Glow Up is a make-up competition broadcast on BBC Three, in which 10 aspiring make-up artists compete to win a contract to become a professional make-up artist assisting big names in the industry.
Series three is celebrating disability and diversity with two autistic contestants and an influencer with a visible birthmark, as well as a mixture of genders, races, religions and sexual orientations.
UPDATE: On 8th June 2021, Sophie Baverstock – who is autistic – was crowned the winner of Glow Up: Britain’s Next Make-Up Star. Read on to find out more about her and the other contestants in the show.
Presented by Maya Jama, in each episode the make-up artists (MUAs) work on different professional assignments and demonstrating their talents in the creative briefs.
The MUAs are critiqued by resident judges Val Garland and Dominic Skinner with a glittering array of guest judges and experts.
The MUAs will work on everything from studio shoots and campaigns with Superdrug and Asos, through to period make-up and prosthetics on set with Pose, The Crown and Peaky Blinders.
Each week, two MUAs who fail to deliver will go head-to-head in a face-off, in which one of them will be eliminated from the competition.
Four episodes have already been streamed on BBC Three, which is exclusively available on BBC iPlayer, with four more weeks left until one make-up artist is crowned ‘Britain’s Next Make-Up Star’.
Glow Up celebrates disability and diversity
For this year’s series of Glow Up, the show has welcomed three contestants with a neurological disability and visible difference. Two of the contestants – Sophie and Xavi – are on the autistic spectrum and Ryley was born with a birthmark on the right side of her face.
Read on to find out more about these extraordinary and talented make-up artists.
Ryley Isaac is a 19-year-old social media influencer and aspiring make-up artist. She posts regular make-up and beauty tutorials on her Instagram and TikTok accounts and has more than 700,000 followers on each platform.
She was born with a port wine stain birthmark across the right side of her face. At school, she felt incredibly insecure about it, so used makeup to cover it up.
Speaking to BBC Three, she said: “At secondary school it was all about being popular, being beautiful, having everyone like you, and I felt like I didn’t quite fit in.”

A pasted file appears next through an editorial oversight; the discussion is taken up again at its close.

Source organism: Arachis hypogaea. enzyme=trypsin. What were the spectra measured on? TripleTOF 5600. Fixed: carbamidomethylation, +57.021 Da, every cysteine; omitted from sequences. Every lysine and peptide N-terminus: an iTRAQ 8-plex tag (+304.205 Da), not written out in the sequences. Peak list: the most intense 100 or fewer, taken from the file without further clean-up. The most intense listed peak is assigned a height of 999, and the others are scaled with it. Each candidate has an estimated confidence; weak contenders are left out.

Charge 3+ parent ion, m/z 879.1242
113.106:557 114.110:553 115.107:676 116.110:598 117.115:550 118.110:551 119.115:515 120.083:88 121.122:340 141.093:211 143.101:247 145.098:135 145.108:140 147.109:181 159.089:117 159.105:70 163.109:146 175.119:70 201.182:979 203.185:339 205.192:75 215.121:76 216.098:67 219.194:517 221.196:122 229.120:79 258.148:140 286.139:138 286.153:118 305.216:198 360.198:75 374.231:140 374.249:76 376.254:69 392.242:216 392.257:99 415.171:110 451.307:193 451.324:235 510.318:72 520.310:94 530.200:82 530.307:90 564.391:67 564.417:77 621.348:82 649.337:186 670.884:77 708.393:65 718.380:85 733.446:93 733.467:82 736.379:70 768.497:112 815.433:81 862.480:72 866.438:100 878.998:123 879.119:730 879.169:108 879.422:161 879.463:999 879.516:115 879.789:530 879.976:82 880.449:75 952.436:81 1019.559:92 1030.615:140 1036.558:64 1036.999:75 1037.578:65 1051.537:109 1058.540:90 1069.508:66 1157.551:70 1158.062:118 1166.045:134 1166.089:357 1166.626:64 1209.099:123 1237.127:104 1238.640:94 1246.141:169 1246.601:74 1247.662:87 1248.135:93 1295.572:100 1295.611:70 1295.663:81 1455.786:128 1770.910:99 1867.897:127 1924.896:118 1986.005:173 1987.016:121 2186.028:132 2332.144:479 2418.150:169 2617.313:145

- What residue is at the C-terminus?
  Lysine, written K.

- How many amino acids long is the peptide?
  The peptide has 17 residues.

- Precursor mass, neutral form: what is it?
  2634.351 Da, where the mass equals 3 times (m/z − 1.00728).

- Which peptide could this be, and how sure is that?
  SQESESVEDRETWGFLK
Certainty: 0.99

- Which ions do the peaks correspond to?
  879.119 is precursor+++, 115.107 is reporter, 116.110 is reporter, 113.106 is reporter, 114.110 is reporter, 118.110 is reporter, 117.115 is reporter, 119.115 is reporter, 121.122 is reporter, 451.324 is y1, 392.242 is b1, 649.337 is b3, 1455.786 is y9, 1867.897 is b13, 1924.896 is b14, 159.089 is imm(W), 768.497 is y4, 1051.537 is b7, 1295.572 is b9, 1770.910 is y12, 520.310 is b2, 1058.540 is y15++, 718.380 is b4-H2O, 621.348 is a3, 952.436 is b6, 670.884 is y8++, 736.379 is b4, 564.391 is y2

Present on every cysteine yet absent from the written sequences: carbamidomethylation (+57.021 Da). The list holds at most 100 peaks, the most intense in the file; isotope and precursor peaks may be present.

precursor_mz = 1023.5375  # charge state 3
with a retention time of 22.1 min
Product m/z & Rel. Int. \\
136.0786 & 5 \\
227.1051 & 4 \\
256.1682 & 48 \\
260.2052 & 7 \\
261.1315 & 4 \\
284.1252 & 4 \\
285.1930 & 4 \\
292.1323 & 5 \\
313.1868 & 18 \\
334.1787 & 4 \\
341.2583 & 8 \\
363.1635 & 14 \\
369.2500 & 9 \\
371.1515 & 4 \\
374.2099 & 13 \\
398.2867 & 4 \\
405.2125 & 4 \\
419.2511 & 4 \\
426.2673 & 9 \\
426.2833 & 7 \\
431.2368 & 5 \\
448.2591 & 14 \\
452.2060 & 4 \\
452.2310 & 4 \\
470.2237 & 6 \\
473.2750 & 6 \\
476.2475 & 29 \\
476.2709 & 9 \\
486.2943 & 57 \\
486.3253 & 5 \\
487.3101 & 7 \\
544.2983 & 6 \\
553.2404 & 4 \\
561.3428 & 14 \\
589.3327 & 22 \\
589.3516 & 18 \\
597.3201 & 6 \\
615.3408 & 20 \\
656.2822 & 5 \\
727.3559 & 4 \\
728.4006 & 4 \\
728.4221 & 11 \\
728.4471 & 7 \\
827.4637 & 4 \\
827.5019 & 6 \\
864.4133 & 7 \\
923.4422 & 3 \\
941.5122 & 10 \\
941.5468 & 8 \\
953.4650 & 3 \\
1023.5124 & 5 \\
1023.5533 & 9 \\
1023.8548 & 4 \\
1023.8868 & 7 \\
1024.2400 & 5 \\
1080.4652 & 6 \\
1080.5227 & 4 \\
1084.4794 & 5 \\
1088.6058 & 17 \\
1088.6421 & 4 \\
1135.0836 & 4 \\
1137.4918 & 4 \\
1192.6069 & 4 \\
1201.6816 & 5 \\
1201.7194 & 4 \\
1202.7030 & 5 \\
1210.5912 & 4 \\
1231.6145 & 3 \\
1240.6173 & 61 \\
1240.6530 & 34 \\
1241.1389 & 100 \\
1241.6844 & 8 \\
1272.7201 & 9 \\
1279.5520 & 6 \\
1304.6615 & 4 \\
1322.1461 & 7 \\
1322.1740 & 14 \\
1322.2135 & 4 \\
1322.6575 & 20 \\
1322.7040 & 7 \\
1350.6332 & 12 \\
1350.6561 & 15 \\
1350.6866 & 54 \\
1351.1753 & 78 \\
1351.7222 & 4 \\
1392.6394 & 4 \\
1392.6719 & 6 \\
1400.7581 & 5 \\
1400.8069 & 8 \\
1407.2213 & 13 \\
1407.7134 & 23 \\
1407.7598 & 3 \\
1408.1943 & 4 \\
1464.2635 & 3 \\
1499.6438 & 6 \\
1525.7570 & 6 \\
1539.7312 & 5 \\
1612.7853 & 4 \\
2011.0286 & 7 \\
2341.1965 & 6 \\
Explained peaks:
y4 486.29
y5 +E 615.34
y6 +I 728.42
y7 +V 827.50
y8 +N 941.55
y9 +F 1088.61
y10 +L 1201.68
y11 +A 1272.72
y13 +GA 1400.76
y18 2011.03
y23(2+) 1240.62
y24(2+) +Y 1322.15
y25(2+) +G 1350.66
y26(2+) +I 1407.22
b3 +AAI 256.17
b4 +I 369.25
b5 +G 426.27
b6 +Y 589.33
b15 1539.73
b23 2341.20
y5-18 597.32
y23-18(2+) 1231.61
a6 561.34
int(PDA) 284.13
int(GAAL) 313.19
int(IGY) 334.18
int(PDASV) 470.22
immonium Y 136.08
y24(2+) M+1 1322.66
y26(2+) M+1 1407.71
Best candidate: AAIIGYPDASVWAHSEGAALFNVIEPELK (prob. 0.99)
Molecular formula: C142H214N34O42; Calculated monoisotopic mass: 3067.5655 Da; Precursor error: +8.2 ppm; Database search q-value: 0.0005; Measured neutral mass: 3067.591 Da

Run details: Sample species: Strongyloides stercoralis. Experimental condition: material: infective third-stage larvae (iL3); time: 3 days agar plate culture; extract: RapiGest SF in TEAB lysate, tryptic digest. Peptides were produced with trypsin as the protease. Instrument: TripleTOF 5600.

Using makeup to cover her birthmark meant Ryley had to get up really early, which was becoming exhausting.
A couple of years later, a friend encouraged Ryley to post a picture on Instagram of her natural face. Eventually, she decided to upload a photo and the positive comments flooded in.
“That was the transition then, where I started using make-up to make me feel good instead of hiding who I am.”
“Now I use make-up as a form of celebration of my difference and I do make-up for me – which I feel like everyone should do, you should never try and change yourself or your appearance for anyone else – that’s a massive no.”
Sophie Baverstock is a 21-year-old make-up student who is studying BA (Hons) Make-up For Media And Performance at The Arts University Bournemouth.
She was diagnosed with autism at the age of 17 and admits she “always felt a bit odd”.
Speaking on Glow Up, Sophie said: “On a bad day, giving someone eye contact is physically painful. But my autism affects my makeup in a positive way. I see makeup as like a process and I visualise it in my head.”
She added: “I entered this competition because I’ve just been told I can’t do stuff for so long, but I don’t think that makeup not being in my life is an option.”
Sophie describes her make-up style as, “Very detailed and symmetrical a lot of the time. I’m definitely a perfectionist like to the point where it’s like a problem.”
You can follow Sophie Baverstock on Instagram @sophiebaverstock.
Aged 23, Xavi Guillaume is a freelance journalist and make-up enthusiast. He has Asperger’s Syndrome and uses make-up to illustrate what it’s like to live with it.
At school, Xavi started experimenting with make-up in secret. At age 16, his friends would order the products for him and have them delivered to their houses, “I’d do looks in the middle of the night, take pictures and put it on Instagram.”
Asperger’s is a condition on the autistic spectrum that affects how someone sees, hears and interacts with the world around them.
Make-up became a way for Xavi to express himself and a medium of relaxation, things he had always struggled with as a result of his Asperger’s.
He told BBC Three: “With Asperger’s Syndrome and autism you can have triggers, you can have episodes, some days are really good and some days can be really bad – growing up I was really embarrassed by that and I wouldn’t want to talk about it.
Xavi added: “Make-up and my Asperger’s has definitely gone hand in hand.”
“It was extremely liberating to be able to put how I feel in my head onto my face, my canvas, because using make-up is one of the first times that I’ve been able to illustrate how my brain works.”
Sadly, Xavi was eliminated from the show in episode three.
You can follow Xavi Guillaume on Instagram @xaviguillaume.
Glow Up: Britain’s Next Make-Up Star is available to watch on BBC iPlayer, with new episodes streamed from Tuesday nights at 7pm.
By Emma Purcell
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